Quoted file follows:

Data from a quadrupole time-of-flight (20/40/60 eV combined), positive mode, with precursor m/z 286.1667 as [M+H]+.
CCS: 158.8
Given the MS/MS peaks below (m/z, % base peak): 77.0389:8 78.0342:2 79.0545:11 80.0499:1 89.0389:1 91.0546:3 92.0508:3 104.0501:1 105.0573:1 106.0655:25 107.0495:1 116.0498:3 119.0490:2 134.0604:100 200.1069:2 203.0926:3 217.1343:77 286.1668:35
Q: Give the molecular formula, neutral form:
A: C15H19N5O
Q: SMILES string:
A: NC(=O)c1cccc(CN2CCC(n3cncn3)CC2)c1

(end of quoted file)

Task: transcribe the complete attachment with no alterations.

Data from a quadrupole time-of-flight (20/40/60 eV combined), positive mode, with precursor m/z 286.1667 as [M+H]+.
CCS: 158.8
Given the MS/MS peaks below (m/z, % base peak): 77.0389:8 78.0342:2 79.0545:11 80.0499:1 89.0389:1 91.0546:3 92.0508:3 104.0501:1 105.0573:1 106.0655:25 107.0495:1 116.0498:3 119.0490:2 134.0604:100 200.1069:2 203.0926:3 217.1343:77 286.1668:35
Q: Give the molecular formula, neutral form:
A: C15H19N5O
Q: SMILES string:
A: NC(=O)c1cccc(CN2CCC(n3cncn3)CC2)c1